A teenager in an urban city downloads illegal pornographic videos (or blocked contents, age-restricted games and websites) using the VPN while his father scuffles to clear his electricity dues online. Students blatantly clone the available notes online while their teacher faces difficulties running smooth virtual classes. An undergraduate in the capital city enjoys free online streaming services like NETFLIX while his grandparents in village have trouble in network connectivity. Here, the Digital Natives who have acquired familiarity with technology while growing up, have no barrier in navigating through the Information Superhighway. While on the other hand, parents whom Marc Prensky refers as Digital Migrants have a long way ahead to overcome this digital barricade.

Such barricades in digital access and knowledge not just denies the basic ‘Right to Information’ but also obstructs the migrants’ participation in the digital economy. Additional factors attributing to the growth in Digital Divide are gender gaps, educational gaps, generational gaps, issues of ‘Access’ and ‘Affordability’ and reluctance in learning the technology.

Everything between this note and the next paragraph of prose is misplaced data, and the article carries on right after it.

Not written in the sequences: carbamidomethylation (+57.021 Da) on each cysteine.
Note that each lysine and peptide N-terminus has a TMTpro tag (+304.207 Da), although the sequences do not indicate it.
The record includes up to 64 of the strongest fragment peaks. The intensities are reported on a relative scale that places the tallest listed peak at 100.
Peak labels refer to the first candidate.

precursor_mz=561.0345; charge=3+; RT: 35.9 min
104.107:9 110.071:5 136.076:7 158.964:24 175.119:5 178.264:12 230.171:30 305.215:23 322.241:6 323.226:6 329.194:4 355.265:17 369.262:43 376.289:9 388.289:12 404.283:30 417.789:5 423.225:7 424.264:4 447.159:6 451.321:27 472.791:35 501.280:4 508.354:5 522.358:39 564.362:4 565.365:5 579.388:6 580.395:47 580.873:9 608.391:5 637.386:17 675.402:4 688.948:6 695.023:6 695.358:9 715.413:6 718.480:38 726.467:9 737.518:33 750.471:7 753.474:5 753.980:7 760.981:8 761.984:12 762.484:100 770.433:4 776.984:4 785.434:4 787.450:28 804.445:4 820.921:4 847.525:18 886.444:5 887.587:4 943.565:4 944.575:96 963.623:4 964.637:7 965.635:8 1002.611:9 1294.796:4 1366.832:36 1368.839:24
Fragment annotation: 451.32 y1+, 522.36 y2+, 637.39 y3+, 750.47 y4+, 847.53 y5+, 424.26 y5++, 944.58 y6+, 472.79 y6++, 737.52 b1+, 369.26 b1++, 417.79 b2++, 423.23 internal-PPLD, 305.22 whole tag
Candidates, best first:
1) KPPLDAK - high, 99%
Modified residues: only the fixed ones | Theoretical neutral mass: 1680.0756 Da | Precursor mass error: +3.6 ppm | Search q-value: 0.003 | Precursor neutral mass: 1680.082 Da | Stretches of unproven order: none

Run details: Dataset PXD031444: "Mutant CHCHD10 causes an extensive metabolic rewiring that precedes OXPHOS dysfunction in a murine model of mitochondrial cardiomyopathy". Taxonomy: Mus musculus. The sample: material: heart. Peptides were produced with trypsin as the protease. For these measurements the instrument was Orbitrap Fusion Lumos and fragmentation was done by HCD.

How does digital access and gap affect both Children and Parents?

Often times, tech-savvy children fall inside the rabbit hole of the dark web, where they are prone to getting abused for drugs, sex trafficking and child pornographies by malicious internet users. An unrestricted access to the bulk of information can be overwhelming and without proper content filtration, one can easily be misled or exploited. Children especially face the grave dangers of pedophiles roving around the internet. Cyber bullying, death threats, unfiltered, age restricted adult contents are other aspects of internet hazards that can have an adverse impact upon the young mindsets of children.

Many studies have shown the repercussions of ‘Information Overload’ are mostly negative on a child’s mental and emotional health and excessive internet exposure can lead to isolation from groups, lack of self-esteem, lack of sleep, anxiety and violent temperaments.